Britain’s decision to leave the EU is historic, and investment analysts, hedge fund managers and accountants in London are all wondering if the major banks will go or stay.
Opinions are sharply divided on the issue, so here’s a look at both sides – provided by Lloyd Wells – a freelance writer working with a range of accountants in London.
It’s taken just 30 years for the City to become international, with US and other global banks now the dominant players. The presence of numerous large international banks in London is due in part to the EU principle of ‘passporting’, the process that permits, without restrictions, access to the European single market. And it’s for this reason that many banks have warned they’ll move to other European countries once Britain’s exit from the EU has been finalised. HSBC said that almost 1,000 UK posts could be relocated to Paris and JP Morgan said 4,000 UK jobs may be lost.
Newsweek, on the other hand, believe there are three major reasons the hub of Europe’s banking will continue to be London.
- Britain’s tax structure and employment regulations, which are highly conducive to the finance industry’s health and profits
- The strong British court system, which upholds the rule of law regarding creditors and shareholder rights
- Britain’s world-leading university education in Finance and Economics
Protecting shareholders and creditors’ interests from the mercenary behaviour of competitors or the state is very important, and here Britain comfortably leads Europe. The UK ranks 4th in shareholder protection, behind only Hong Kong, Singapore and New Zealand (France is 29th and Germany 49th). In world rankings in the protection of creditor rights, Britain is 19th, while France is a lowly 79th, and Germany 28th. The rule of law in Europe could improve, so that financial investors become as well protected in Frankfurt or Paris as they are in the UK, but this process can take years, even decades.
In terms of education, financial markets require a deep understanding of Economics and Finance, and a superior knowledge of the legal structures underlying financial services. British universities are once again leaders of Europe in offering this education. According to a recent survey, 6 British universities are among the top 50, while only 3 continental European universities – 2 in France and 1in Holland – rank. In addition, 4 of the top 5 European Masters Degrees of finance programmes are based in London.
As far as tax and employment regulations go, the financial services industry in Britain is streets ahead and benefits from much lower corporate tax rates and more flexible employment laws. A World Bank business survey ranked the UK 15th in the world on paying taxes, well ahead of Germany (72nd) and France (87th). And Britain is the overall leader for flexible labour regulation. This is particularly important as the financial sector annually employs and lays off tens of thousands of employees.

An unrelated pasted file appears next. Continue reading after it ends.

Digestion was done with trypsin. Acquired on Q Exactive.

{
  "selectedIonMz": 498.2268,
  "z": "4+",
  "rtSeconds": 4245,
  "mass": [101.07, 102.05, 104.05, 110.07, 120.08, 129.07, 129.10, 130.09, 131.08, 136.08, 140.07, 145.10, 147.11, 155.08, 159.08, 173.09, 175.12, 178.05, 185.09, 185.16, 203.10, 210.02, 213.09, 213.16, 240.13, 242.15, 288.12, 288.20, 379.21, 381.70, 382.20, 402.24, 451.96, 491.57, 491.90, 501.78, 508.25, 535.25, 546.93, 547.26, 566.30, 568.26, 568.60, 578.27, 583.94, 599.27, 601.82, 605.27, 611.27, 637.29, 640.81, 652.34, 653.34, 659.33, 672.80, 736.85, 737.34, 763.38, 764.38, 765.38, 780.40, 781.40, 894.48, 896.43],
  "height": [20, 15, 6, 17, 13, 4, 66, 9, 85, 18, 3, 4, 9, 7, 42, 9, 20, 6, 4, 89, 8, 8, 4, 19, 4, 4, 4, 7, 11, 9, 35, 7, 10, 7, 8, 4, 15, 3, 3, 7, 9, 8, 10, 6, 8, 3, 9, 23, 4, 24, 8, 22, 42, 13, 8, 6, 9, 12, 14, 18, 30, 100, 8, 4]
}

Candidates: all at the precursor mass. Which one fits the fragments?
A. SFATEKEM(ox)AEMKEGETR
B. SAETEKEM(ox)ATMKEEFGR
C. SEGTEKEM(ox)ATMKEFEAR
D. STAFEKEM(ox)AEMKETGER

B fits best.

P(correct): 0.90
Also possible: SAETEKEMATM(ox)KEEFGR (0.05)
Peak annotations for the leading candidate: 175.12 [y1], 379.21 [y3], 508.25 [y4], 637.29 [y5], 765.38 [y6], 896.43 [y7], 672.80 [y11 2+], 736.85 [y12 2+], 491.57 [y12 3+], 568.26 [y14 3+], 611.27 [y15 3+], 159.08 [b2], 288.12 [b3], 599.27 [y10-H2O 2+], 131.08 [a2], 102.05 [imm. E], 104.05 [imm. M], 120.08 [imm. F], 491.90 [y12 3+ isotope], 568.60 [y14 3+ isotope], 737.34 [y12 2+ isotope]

How does it affect the US Banks?
The chief of the U.S. central bank and top monetary policy setting official, Janet Yellen, alerted that Brexit “would negatively affect financial conditions and the U.S. economy.”
Some banks — particularly large US ones — are activating contingency plans and sounding out regulators on licences required outside the UK. Executives are being prepared for an eventual move to other countries. Sky News even claims many banks have already hired for roles in European cities in the wake of Brexit.
Is foreign exchange trading in London at risk?
The City of London is without doubt the leading player in foreign exchange trading and has been for decades, but Brexit has made this position now appear vulnerable.
The European Central Bank has made a few attempts to bar clearing houses not inside the Eurozone from handling the Euro. So far it has failed, but many analysts believe the UK has only succeeded because of its membership of the EU. Once outside, they believe Britain will lose most of its Euro business.
So, where would foreign banks now based in London move to? Most likely to a spread of Eurozone locations where they already operate – Frankfurt, Paris, Dublin, Lisbon and Warsaw are some of the options. If they do move, this would result in the breaking up of Europe’s financial services industry and weaken Europe’s ability to compete internationally. The City of London would almost certainly become less international.
According to Bloomberg, the Chief Executives of HSBC and Société Générale feel it’s too early to say if they’ll move out of London–their decision will only be made when Brexit actually happens. HSBC says it’s too early to tell which divisions of their business will be affected by Brexit.